By: Bryan Schaaf (Haiti 00-04), PCC4Refugees Advocacy Liaison
As a volunteer in Haiti, I would see Rotary signs in the countryside, often next to wells and water pumps. However, it wasn’t until I returned to the United States that I learned what Rotary is - a global network of clubs committed to service.
As an organization it is not religious although its members are welcome to be, it is not overly political although domestic and global advocacy is encouraged, and over time, the organisation has become more diverse and inclusive – especially the younger clubs. I joined a Rotary Club in Washington DC, and as I moved from country to country, several others after that. Languages and cultures change, but a shared commitment to service is a great way to connect to people and causes.
Both Rotary International and Peace Corps share the same commitment to service. Rotary has over 1.2 million members and more than 34,000 clubs in 200 countries. To date, more than 241,000 Peace Corps volunteers have served in 143 countries. The geographic overlap is considerable as are the shared priorities which include promoting access to education, health care, water/sanitation/hygiene, and peace building, protecting the environment, and developing local economies.
Many volunteers around the world have been involved with projects supported by Rotary Clubs. Others have gone on to join Rotary Clubs themselves, writing grants and finding others ways to support the communities where they served. In 2014, Peace Corps and Rotary International formalized a partnership agreement. Notably, the agreement encouraged Rotary Clubs to provide small grants to support Peace Corps Volunteers and their communities.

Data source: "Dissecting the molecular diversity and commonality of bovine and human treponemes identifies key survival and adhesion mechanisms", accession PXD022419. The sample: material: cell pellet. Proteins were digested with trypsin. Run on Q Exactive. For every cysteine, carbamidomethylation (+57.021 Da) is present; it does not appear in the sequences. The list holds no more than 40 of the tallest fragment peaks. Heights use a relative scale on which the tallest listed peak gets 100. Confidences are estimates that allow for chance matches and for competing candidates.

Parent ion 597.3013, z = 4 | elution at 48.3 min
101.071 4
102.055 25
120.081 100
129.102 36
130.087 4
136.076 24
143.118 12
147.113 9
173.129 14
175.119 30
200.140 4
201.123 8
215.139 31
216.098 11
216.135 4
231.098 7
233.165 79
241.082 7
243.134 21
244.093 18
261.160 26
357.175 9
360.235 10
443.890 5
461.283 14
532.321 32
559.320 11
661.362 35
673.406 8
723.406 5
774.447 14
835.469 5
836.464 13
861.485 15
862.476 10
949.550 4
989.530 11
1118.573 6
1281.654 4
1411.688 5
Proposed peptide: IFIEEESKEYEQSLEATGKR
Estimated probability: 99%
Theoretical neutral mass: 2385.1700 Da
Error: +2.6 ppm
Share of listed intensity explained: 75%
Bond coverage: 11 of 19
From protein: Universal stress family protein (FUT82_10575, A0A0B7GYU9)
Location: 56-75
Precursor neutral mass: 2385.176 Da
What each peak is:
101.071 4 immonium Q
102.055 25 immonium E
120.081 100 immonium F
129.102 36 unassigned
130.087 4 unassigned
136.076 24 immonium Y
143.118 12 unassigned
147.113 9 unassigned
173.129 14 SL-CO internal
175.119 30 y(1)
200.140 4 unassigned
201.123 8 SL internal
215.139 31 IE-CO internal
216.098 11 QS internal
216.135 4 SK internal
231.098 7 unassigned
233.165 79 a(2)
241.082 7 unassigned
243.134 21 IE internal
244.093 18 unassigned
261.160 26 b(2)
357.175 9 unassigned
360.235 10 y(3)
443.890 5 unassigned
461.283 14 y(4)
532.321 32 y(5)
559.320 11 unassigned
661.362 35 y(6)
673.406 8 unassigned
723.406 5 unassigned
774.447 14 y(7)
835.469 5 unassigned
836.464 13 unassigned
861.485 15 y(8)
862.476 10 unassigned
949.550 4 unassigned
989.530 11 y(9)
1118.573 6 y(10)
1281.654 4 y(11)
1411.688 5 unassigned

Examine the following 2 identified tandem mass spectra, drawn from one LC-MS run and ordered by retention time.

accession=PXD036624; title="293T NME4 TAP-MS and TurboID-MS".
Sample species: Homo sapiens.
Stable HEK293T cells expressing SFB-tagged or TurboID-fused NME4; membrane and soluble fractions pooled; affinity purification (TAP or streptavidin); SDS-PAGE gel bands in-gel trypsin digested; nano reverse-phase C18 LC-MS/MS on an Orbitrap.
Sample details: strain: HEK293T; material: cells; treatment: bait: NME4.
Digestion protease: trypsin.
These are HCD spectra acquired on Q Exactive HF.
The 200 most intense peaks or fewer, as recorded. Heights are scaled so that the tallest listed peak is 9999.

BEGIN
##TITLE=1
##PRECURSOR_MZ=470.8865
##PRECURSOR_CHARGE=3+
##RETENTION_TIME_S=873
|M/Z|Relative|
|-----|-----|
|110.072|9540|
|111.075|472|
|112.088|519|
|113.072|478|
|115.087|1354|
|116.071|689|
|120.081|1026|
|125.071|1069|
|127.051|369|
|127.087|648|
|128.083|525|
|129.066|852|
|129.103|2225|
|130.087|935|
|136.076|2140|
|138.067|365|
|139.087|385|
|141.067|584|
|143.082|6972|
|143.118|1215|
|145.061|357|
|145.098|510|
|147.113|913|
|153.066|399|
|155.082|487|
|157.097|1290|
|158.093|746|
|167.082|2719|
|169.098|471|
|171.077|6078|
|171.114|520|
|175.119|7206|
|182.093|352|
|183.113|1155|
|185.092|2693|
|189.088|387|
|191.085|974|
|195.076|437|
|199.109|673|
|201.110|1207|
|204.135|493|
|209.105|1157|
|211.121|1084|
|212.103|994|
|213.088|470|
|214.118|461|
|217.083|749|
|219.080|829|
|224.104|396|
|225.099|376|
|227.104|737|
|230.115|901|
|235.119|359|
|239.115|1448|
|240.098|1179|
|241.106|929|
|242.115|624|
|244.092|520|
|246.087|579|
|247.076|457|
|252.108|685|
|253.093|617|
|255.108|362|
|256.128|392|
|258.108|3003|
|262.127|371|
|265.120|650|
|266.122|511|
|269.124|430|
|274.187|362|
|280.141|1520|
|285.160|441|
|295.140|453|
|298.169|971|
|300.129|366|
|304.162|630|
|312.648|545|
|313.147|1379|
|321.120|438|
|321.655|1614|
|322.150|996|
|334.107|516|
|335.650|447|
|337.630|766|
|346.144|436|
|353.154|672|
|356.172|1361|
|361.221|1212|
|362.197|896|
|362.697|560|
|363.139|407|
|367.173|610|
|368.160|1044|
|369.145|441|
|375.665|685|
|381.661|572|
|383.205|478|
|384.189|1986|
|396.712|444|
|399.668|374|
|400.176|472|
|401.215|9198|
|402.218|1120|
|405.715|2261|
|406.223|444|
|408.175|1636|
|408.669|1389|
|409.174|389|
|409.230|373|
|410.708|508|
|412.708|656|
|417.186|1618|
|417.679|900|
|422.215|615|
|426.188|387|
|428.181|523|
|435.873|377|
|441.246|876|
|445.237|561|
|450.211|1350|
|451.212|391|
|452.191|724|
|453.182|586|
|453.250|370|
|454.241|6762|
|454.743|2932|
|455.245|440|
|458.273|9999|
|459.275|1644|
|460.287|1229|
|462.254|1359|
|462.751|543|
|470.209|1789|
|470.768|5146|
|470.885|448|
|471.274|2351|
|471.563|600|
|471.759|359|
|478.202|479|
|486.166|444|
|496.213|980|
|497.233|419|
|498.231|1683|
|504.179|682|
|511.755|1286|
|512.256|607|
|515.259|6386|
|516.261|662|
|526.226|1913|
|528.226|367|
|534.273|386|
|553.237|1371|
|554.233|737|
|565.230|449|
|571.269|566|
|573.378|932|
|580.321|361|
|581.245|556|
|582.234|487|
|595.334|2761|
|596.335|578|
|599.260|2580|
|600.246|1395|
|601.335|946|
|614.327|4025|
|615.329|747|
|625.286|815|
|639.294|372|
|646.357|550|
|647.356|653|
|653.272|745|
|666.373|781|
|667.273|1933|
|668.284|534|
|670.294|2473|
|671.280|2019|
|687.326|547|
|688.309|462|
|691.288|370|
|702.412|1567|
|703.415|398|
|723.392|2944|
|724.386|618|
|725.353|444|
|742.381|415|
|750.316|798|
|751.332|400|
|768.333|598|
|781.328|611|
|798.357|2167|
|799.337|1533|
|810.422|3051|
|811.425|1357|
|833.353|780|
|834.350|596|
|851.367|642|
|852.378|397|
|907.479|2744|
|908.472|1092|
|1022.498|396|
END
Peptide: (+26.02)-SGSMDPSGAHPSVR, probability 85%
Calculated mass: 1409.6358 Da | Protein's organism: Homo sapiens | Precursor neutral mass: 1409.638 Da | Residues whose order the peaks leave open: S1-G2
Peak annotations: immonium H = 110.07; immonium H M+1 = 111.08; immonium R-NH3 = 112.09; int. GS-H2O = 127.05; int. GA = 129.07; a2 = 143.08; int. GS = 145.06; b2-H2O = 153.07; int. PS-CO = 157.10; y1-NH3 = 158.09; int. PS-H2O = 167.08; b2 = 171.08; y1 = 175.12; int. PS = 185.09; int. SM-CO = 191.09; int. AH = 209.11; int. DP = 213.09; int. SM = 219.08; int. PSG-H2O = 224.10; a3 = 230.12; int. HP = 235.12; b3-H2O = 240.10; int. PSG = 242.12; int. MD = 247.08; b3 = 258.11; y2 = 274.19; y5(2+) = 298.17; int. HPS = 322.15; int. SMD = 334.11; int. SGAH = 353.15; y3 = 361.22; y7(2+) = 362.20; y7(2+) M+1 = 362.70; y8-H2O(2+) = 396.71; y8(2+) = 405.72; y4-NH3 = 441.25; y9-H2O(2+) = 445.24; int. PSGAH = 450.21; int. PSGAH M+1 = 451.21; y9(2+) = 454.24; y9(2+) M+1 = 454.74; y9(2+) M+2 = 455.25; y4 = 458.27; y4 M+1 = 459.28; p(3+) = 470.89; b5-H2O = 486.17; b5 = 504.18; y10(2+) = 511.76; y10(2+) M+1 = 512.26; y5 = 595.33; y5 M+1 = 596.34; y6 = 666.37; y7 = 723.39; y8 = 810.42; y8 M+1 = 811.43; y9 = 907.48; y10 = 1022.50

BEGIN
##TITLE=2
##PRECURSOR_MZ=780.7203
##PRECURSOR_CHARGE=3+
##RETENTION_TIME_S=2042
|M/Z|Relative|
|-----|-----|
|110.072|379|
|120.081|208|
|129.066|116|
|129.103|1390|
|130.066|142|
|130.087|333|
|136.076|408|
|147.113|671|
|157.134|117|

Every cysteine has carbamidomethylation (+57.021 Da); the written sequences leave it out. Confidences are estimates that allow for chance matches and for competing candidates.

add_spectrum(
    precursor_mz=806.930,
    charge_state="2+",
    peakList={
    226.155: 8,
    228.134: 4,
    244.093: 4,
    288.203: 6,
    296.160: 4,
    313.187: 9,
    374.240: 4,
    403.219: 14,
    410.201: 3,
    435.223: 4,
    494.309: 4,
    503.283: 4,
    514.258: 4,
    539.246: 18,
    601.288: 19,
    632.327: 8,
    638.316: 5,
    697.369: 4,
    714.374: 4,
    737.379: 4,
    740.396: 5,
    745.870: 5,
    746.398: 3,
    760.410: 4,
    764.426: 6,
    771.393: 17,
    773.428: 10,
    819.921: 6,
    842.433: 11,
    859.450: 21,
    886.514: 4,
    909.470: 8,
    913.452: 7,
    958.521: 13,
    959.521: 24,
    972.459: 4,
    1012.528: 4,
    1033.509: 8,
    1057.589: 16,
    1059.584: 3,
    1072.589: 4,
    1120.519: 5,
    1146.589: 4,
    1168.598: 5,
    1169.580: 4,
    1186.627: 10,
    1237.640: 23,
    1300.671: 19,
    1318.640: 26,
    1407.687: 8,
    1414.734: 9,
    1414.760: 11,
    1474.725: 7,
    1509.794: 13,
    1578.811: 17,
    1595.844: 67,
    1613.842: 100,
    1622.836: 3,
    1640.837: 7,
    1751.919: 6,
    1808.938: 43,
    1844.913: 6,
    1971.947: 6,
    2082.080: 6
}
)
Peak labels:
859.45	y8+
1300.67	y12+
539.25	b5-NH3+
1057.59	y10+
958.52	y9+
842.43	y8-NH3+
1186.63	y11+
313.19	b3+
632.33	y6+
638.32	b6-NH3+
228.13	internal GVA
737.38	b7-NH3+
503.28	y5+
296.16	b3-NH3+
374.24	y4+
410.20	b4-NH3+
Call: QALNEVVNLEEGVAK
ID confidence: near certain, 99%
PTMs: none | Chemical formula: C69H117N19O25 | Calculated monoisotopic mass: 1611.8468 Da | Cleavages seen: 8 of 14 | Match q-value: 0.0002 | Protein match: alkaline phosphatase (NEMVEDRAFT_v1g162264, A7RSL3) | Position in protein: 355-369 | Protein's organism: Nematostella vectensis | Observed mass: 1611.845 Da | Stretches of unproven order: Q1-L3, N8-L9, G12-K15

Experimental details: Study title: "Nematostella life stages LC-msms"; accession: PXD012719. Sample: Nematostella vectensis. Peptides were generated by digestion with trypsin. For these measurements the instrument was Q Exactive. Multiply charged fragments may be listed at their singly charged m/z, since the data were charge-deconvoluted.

Rotary International also has a series of Rotary Action Groups (RAGs) which bring together people from around the world to collaborate on mutual priorities which include water/sanitation/hygiene, mental health, education, peace-building and many others. The newest of these is the Rotary Action Group for Refugees, Forced Displacement, and Migration. Its purpose is to help Rotary Clubs/Districts and their partners to prepare, implement, and evaluate projects in support of refugees, internally displaced persons, migrants, and other relevant populations – whether in our own communities or abroad.
A day will come when the Peace Corps once again has a network of volunteers around the world. In the interim, there are many opportunities for Rotary Clubs and Returned Peace Corps Volunteers to work together. They can shape projects in support of these populations and raise awareness about both the causes and solutions to forced displacement. In our own communities, there are many opportunities to work with asylum seekers, vulnerable migrants, and as the program rebuilds under the Biden Administration, resettled refugees.
Stay tuned for future blogs providing examples of how organizations across the United States are supporting vulnerable migrants and asylum seekers.